And then there's the maid-cafe premise, which I have warmed to. I've warmed to it partly because the stories in the cafe seem to be much better so far than the stories set at the school, and partly because it just leads to a wider variety of humorous situations. One of my favorite chapters in this volume was the ones where the cafe is doing a "little sister" themed event (have I mentioned how creepy I find the idea of maid cafes?) and seeing the unfeminine Misaki struggle with the concept (her research is hilarious, as are her various strained cheery grins). And we once again see her drive at work, as she actually manages to pull off a natural 'little sister' near the end - at least till Usui baits her. And the chapter with everyone trying to decide Misaki's Power Ranger color was also excellent.

The manga is good at subverting and working with cliches, but at heart it is still based in those cliches, which can be a weakness. Chapter 13 features the least surprising cross-dresser in the history of shoujo manga, and the athletic festival episode was simply treading the old ground of "never give up!". And as I noted earlier, the final chapter is awash in bad hypnotism cliches.

Still, with a strong heroine who's a good role model despite her temper and impetuousness, and a male love interest who's on the lighter, more likeable side of 'I am a jerk because I love), Maid-sama is good, solid shoujo.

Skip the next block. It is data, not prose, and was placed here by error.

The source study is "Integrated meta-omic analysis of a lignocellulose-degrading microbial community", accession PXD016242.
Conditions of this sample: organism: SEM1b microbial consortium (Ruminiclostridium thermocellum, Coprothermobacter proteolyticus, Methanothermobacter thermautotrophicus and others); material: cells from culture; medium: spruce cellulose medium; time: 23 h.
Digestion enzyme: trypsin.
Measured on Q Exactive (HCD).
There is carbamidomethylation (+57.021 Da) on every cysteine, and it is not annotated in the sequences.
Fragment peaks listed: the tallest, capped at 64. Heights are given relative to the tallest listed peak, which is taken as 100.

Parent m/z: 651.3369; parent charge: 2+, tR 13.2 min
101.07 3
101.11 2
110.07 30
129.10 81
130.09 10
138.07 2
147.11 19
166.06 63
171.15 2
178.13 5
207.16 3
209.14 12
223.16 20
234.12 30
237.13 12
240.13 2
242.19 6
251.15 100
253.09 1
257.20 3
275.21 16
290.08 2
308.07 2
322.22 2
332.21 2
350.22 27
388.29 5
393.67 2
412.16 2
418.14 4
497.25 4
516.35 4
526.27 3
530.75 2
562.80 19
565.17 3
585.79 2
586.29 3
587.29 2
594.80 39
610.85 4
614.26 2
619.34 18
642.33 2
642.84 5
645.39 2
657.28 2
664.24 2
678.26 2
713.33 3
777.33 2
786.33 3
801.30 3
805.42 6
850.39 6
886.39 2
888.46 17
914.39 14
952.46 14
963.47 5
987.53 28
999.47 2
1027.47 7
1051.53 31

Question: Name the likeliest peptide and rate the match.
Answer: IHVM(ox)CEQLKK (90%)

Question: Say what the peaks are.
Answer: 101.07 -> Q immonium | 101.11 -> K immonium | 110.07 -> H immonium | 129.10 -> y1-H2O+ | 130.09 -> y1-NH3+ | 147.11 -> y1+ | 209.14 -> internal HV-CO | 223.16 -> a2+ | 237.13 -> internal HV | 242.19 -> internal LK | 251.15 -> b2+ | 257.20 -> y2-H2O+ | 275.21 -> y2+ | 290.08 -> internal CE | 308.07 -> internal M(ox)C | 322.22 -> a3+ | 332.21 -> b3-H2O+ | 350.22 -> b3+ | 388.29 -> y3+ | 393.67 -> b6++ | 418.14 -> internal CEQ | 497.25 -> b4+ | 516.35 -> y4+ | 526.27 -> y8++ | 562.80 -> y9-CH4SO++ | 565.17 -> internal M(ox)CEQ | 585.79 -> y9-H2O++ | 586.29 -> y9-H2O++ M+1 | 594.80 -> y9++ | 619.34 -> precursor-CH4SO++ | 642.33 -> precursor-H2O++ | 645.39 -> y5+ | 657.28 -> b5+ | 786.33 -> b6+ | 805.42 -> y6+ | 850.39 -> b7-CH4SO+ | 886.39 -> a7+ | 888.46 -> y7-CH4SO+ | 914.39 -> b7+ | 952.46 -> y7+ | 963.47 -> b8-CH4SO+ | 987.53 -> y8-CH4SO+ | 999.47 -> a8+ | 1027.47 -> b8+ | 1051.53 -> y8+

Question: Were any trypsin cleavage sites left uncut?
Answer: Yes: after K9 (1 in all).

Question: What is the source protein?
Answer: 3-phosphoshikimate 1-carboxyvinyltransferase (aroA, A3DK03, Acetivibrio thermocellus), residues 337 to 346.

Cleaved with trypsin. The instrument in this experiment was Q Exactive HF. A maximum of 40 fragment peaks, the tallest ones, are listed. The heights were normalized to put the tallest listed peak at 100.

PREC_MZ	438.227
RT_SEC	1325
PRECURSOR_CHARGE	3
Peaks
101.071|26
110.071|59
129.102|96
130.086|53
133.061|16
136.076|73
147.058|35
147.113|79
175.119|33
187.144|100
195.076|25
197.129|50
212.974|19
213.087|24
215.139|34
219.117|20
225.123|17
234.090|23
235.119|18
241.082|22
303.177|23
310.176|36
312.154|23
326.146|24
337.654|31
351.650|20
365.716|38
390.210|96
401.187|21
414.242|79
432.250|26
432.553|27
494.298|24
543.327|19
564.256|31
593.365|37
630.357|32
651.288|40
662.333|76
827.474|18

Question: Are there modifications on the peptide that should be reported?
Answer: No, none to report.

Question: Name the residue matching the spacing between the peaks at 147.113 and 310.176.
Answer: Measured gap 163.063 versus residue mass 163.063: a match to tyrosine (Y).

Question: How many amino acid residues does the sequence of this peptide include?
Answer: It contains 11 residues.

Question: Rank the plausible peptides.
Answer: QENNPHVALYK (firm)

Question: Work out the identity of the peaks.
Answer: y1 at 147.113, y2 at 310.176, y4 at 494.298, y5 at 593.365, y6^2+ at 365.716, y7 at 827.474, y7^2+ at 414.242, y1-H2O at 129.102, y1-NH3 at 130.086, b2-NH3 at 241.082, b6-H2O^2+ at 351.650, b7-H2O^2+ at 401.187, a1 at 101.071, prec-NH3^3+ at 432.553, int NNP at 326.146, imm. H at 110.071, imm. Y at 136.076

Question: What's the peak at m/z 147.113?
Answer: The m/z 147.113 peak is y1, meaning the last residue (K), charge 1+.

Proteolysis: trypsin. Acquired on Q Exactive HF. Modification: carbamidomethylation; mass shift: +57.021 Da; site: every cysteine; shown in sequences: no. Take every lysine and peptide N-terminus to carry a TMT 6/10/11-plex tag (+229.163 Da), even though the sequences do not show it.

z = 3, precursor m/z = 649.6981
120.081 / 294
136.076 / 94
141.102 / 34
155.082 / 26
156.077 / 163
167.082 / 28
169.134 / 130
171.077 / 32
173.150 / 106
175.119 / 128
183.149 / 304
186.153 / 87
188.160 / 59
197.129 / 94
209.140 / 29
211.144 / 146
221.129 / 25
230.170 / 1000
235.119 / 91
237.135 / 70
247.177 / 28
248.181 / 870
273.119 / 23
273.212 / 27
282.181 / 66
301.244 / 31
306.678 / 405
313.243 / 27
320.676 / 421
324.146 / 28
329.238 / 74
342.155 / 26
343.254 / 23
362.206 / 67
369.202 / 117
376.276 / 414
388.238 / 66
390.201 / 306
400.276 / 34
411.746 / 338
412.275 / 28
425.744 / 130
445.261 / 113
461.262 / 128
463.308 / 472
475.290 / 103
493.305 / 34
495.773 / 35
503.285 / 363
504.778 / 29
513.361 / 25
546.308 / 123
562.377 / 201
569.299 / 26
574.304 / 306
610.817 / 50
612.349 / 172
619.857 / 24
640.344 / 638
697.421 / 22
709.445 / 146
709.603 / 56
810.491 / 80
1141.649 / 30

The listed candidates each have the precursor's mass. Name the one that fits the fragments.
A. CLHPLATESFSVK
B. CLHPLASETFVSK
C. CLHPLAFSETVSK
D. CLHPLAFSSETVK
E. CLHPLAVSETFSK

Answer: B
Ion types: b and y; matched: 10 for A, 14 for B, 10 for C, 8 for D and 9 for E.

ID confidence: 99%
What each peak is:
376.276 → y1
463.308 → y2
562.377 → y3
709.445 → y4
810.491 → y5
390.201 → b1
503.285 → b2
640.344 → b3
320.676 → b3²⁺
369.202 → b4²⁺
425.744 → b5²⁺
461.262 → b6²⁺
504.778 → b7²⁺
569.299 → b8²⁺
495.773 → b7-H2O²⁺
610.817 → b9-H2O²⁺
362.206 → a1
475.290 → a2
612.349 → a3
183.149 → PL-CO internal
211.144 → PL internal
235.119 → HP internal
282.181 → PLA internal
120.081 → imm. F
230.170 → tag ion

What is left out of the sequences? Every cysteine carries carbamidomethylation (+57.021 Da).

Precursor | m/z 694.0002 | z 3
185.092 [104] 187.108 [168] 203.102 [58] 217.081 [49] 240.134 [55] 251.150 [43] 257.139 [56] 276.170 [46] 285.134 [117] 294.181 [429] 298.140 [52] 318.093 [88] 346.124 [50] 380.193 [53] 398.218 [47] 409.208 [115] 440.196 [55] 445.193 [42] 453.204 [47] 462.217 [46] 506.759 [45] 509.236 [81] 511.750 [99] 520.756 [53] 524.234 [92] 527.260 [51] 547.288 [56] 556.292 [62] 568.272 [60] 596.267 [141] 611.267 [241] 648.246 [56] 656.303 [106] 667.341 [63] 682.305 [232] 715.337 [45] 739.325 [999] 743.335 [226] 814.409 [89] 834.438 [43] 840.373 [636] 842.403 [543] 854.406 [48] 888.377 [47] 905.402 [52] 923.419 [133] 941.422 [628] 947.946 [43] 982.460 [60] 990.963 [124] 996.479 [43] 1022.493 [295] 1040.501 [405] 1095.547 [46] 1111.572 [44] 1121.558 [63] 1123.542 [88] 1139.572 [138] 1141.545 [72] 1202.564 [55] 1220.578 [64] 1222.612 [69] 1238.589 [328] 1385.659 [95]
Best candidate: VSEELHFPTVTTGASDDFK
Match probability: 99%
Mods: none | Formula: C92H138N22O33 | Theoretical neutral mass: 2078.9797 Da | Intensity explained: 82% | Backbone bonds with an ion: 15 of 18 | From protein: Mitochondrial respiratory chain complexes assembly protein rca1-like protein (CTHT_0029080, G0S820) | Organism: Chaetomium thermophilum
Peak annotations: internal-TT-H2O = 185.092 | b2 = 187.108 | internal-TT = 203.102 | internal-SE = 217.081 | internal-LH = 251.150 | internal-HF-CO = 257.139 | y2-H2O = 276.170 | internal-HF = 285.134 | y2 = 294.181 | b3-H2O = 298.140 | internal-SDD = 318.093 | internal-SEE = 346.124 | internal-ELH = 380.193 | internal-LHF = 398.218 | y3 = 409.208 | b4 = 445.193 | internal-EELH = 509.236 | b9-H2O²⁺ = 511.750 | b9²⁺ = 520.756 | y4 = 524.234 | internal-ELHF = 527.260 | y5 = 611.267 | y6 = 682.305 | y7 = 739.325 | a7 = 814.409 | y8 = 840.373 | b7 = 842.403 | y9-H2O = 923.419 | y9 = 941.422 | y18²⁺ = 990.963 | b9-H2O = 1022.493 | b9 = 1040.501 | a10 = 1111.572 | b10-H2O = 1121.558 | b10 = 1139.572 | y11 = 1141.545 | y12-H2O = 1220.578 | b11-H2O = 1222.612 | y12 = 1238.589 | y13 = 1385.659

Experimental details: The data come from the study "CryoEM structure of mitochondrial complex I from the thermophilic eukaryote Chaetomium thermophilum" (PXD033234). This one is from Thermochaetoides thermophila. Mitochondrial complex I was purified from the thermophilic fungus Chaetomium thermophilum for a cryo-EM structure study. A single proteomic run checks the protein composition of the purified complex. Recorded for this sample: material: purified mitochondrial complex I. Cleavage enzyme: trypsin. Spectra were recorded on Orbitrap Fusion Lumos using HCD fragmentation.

Tuesday, February 2, 2010

Oh My Goddess! Volume 34

By Kosuke Fujishima. Released in Japan by Kodansha, serialization ongoing in the magazine Afternoon. Released in North America by Dark Horse.

It dawned on me as I was reading this volume of Oh My Goddess that I have been reading this manga series for almost a third of my entire life. This was the first manga title I started buying regularly at my comic book store, along with Ranma 1/2. I got them both in the 32-page floppy format, flipped. That's how long this has been running. Dark Horse notes it's American's longest-running manga series, and it's the truth. And it's still running in Japan, so we're in no danger of it stopping anytime soon.

The first half of this volume deals with what has almost become the main plot of OMG: motorbikes. Yes, theoretically there's something about a boy living with a bunch of goddesses, and the manga does have arcs where it deals with Heaven and Hell and the like, but the driving force of this manga, more than the somewhat simplistic characters, and more than the pretty art (love that hair!), has been the bikes. Much like Fujishima's first manga, You're Under Arrest!, the manga is a starting point where he can overindulge his fetish for old-time engines and namedrop Honda as much as possible.